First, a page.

Venezuelan President Nicolas Maduro thinks the mayor of Caracas is involved in a United States plot to overthrow the country's government. That mayor, opposition leader Antonio Ledezma, was arrested on Thursday, adding tension to Venezuela’s already polarized society.
Rights and advocacy groups have already denounced Ledezma’s detention, and the Venezuelan opposition has staged protests throughout the South American country. David Wilkinson of Human Rights Watch’s Americas Division wrote on Twitter that the government must “show evidence linking Mayor Ledezma to an actual crime or grant him immediate unconditional release.” Ledezma was formally charged with “conspiracy to commit violent acts against the state.”
He now joins Leopoldo Lopez—a younger, more prominent opposition leader—who has been jailed since last year’s anti-government protests that shook Venezuela. That unrest left at least 41 people dead, including opposition protesters, government supporters, and security forces, according to HRW. Government officials say that some 41 people who participated in last year’s unrest are still in prison, though that number could be higher.
While most observers are highly skeptical of the evidence against Ledezma—which appears to be a national “transition” document he signed last week—he has been linked to fringe elements of the right-wing opposition which called for “La Salida” (“The Exit”) of Maduro in last year’s protests. According to Reuters, “student radical Lorent Saleh surfaced in a government-broadcast video praising Ledezma as ‘an old fox ... the politician who has most supported the resistance.’”
The decision to arrest Ledezma—which Maduro addressed in his three-hour televised speech—comes at a difficult time for the Maduro administration, and thus is widely seen as an act of diversion. It will likely serve to deepen the political crisis that is already gripping the country since the 2013 death of former President Hugo Chavez, the 2014 opposition protests, and the economic woes worsened by the fall in oil prices and manifested in food shortages and high inflation. Maduro’s approval ratings—currently at 22 percent—are at the lowest since taking office.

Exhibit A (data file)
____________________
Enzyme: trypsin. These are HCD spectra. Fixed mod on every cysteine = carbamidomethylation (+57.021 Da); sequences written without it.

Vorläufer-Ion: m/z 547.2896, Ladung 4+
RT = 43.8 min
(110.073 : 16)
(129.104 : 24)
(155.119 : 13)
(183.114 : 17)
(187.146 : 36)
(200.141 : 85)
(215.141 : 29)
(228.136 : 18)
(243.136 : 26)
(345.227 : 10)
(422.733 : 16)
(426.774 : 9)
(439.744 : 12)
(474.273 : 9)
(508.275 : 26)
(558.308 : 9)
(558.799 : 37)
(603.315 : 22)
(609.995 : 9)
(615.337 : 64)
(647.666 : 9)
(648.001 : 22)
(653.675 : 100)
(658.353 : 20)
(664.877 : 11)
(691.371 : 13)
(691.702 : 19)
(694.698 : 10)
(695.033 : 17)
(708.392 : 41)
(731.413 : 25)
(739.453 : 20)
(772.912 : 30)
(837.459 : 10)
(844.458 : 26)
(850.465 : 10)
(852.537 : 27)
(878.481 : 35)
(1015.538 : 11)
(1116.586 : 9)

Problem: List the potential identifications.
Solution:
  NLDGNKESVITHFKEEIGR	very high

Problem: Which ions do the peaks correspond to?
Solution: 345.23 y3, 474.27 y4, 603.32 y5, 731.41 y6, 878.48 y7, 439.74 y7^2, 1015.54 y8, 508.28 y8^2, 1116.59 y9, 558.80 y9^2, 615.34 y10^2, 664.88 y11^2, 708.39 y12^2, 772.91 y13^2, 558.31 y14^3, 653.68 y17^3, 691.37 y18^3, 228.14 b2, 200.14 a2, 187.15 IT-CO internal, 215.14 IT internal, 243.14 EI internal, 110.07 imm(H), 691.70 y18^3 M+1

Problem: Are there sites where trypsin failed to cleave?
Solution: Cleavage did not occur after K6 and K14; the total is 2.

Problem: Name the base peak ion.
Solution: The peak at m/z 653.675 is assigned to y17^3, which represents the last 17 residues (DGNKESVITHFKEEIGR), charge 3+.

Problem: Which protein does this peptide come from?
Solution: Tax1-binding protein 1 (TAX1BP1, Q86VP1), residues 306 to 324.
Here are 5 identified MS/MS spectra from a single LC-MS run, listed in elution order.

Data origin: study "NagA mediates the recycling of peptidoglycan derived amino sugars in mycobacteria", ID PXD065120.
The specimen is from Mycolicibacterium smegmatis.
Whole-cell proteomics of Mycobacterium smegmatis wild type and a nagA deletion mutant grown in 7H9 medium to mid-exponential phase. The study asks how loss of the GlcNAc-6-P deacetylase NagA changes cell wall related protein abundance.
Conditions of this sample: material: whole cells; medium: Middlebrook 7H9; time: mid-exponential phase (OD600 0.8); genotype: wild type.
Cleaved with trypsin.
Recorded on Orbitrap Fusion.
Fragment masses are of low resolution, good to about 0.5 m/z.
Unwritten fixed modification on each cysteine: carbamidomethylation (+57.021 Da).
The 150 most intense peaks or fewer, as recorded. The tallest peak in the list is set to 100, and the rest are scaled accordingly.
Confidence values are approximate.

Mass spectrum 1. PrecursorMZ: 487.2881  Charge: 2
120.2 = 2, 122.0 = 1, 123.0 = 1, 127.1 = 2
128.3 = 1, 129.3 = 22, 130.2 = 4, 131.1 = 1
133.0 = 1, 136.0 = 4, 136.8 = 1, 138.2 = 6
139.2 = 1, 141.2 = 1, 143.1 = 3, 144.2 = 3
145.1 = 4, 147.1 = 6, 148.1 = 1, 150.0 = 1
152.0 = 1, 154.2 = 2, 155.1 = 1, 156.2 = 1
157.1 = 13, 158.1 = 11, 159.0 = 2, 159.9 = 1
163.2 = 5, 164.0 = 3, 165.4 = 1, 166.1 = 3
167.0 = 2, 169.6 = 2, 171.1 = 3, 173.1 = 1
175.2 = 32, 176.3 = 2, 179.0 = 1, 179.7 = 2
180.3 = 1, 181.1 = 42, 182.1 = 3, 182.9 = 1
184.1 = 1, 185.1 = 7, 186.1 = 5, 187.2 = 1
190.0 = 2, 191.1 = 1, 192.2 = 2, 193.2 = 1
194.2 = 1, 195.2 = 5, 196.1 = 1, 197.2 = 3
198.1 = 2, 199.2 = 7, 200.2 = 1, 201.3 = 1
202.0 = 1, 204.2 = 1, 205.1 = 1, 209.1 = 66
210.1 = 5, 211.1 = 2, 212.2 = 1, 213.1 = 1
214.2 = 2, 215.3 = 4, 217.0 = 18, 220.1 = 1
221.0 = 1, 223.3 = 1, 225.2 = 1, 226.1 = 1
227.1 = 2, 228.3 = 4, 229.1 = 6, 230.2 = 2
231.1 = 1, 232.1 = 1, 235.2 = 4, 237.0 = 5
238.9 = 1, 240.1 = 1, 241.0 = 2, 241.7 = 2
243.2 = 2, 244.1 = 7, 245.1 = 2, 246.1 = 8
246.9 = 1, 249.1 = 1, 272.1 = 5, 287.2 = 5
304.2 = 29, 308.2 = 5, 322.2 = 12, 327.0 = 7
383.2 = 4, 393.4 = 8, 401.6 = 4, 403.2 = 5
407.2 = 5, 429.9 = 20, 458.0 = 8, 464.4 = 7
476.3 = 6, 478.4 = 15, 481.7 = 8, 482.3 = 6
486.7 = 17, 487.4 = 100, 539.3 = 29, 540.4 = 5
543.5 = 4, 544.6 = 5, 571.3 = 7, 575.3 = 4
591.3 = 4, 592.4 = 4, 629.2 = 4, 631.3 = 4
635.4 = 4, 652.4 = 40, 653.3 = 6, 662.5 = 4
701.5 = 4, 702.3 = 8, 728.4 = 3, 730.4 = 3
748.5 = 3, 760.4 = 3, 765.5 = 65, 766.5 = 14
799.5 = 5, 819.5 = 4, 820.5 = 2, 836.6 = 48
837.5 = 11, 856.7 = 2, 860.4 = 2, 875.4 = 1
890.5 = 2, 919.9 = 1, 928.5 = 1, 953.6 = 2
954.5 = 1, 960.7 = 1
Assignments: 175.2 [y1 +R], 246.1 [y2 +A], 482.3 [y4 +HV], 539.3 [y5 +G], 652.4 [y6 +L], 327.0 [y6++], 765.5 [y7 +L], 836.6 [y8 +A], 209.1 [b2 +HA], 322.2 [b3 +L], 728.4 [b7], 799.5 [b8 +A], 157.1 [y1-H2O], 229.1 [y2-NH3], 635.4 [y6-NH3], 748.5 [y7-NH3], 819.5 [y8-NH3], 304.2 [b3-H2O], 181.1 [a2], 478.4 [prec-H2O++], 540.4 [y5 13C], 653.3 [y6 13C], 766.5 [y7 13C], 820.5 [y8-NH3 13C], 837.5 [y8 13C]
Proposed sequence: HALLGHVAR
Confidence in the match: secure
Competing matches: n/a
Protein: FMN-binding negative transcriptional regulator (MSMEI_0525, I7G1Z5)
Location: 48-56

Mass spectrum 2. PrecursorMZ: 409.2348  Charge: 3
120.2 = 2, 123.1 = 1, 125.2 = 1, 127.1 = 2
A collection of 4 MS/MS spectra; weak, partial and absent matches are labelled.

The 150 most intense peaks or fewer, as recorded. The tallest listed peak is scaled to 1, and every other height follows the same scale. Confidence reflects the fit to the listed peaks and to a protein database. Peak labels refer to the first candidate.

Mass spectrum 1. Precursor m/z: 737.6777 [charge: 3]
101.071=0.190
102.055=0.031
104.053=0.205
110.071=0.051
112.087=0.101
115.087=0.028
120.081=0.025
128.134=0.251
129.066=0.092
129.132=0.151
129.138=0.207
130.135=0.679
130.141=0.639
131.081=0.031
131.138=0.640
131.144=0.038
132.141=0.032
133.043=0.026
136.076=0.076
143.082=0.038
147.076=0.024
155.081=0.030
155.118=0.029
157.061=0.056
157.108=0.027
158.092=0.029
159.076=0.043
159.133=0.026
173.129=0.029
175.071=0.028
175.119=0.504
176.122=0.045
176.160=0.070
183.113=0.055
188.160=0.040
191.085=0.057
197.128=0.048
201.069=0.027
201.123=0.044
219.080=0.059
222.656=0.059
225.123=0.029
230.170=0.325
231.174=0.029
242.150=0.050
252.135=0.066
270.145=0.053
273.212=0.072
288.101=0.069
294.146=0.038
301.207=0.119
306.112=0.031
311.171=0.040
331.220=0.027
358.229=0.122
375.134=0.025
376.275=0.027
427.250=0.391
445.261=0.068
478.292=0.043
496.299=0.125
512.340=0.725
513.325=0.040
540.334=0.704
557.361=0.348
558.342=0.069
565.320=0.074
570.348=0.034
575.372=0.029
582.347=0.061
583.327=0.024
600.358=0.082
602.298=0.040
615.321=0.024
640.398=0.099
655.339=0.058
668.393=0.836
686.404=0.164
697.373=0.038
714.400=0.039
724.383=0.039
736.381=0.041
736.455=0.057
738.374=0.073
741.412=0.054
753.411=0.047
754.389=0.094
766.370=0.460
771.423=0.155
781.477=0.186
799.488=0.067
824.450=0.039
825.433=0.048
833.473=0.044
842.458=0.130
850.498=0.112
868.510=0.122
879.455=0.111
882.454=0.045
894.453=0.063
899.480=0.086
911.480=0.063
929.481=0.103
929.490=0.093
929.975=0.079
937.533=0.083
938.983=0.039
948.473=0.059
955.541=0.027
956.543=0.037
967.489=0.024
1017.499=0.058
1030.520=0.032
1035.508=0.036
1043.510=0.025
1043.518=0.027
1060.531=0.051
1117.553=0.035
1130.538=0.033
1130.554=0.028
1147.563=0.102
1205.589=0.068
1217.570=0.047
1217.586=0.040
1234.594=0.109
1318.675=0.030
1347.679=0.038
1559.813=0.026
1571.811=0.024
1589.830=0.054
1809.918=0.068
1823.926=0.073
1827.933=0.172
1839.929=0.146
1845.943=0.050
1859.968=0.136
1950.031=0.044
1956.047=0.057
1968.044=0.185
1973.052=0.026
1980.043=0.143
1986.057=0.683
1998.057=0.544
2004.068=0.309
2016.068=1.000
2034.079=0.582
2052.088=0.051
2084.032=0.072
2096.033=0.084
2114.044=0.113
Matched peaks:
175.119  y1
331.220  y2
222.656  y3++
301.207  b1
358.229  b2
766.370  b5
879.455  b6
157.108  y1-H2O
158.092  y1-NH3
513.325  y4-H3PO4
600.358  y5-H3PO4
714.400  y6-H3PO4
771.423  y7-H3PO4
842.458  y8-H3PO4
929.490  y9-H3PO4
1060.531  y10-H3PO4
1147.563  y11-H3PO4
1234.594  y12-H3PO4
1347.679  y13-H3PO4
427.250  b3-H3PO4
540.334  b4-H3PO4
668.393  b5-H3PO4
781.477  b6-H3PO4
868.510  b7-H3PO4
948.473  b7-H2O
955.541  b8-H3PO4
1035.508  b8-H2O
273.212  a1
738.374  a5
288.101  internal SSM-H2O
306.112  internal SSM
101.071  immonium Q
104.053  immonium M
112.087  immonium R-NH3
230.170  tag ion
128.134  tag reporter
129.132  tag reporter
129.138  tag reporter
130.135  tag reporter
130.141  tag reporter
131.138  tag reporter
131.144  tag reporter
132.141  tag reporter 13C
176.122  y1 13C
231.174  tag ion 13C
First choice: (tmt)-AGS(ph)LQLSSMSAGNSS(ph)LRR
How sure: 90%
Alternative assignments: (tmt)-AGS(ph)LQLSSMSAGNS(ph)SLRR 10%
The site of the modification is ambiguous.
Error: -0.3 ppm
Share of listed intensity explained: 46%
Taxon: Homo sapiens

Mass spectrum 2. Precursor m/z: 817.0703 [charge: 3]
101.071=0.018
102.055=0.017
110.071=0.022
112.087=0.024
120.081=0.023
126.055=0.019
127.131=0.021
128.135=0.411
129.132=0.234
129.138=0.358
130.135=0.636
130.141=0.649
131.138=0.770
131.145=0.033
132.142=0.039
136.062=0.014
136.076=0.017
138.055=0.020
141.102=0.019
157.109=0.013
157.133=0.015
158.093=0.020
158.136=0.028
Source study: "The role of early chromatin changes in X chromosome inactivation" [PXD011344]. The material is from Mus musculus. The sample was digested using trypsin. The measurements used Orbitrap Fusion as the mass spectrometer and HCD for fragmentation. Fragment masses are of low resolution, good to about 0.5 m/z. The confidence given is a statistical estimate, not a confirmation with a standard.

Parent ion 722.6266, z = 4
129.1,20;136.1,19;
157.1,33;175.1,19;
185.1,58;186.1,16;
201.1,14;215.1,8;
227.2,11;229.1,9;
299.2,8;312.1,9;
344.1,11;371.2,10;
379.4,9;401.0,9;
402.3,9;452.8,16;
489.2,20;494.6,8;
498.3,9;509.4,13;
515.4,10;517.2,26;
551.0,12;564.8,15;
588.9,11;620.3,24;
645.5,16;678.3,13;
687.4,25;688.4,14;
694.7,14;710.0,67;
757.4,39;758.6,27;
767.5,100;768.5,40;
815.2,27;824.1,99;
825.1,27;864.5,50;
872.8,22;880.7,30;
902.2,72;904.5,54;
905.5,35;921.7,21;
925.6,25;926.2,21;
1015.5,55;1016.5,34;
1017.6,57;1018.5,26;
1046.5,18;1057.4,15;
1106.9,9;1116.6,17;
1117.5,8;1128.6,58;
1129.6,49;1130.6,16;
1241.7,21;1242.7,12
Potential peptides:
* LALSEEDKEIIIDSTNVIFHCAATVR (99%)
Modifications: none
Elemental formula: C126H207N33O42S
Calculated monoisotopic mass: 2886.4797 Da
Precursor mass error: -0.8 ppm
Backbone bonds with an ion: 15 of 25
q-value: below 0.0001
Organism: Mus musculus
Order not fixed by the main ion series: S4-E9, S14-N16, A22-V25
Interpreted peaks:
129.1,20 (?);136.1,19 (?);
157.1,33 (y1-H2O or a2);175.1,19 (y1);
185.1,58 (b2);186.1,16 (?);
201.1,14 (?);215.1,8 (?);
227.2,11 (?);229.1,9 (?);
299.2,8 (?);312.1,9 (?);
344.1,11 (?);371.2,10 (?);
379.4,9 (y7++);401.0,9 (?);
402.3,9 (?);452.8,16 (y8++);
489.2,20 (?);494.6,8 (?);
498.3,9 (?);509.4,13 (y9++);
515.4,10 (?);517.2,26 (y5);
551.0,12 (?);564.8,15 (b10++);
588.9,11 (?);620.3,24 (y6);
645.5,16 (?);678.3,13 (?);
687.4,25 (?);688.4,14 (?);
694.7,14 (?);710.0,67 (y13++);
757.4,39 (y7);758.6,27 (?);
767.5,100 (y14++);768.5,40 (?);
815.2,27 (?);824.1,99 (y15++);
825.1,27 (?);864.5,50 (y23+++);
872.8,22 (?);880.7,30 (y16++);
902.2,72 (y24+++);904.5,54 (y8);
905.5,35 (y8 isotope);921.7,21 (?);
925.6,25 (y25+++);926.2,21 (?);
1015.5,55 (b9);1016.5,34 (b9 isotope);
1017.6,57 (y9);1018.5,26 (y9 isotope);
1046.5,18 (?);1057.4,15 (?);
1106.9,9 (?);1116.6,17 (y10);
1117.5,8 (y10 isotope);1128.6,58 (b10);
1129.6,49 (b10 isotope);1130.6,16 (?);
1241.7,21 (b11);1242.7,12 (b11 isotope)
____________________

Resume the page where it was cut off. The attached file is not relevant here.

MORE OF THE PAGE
Given the various crises and Maduro’s low popularity, arresting an opposition figure is perplexing. George Ciccariello-Maher, a Political Science professor at Drexel University and author of We Created Chavez: A People’s History of the Venezuelan Revolution, told The New Republic in an email that “it could seem like a miscalculation for the government to arrest him.” But, he argues, the same could be said about Lopez, whose detention has earned Maduro deserved criticism from various international organizations. It has played out differently in the domestic sphere. “[T]he Maduro government puts the opposition in a tight corner: either denounce the violent radicalism of their own fringe or embrace it,” he wrote. Domestically, the opposition denunciations against Lopez’s detention haven’t gained as much political traction as abroad. Former U.S. president Bill Clinton called for Lopez’s release on Twitter on Thursday:
Leopoldo López and the political prisoners in Venezuela should be released without delay.— Bill Clinton (@billclinton) February 20, 2015
David Smilde, a Senior Fellow at the Washington Office on Latin America (WOLA), recently wrote that the result of the last 16 years, which saw institutions of justice dominated by Chavistas, is “a government in which the administration of justice is not only politicized, but also extremely inefficient.” Not that Venezuela’s justice system was anything to be emulated before Chavez. Smilde cites a 1998 survey which showed that “less than 1 percent of the population trusted Venezuela’s judiciary.” Clearly, as the reaction to this arrest shows, serious problems persist.
The U.S. State Department, for its part, has called the allegations of a coup plot “baseless and false,” adding that the U.S. “does not support political transitions by non-constitutional means.” No evidence has surfaced to support Maduro’s allegations. But to the State Department’s latter point, it is slightly disingenuous to suggest the U.S. is entirely anti-coup. It was aware of the 2002 coup against Chavez in advance, according to the New York Times, though they blamed Chavez for those events. The U.S. government initially endorsed the coup, but eventually had to backtrack when Chavez was brought back to power.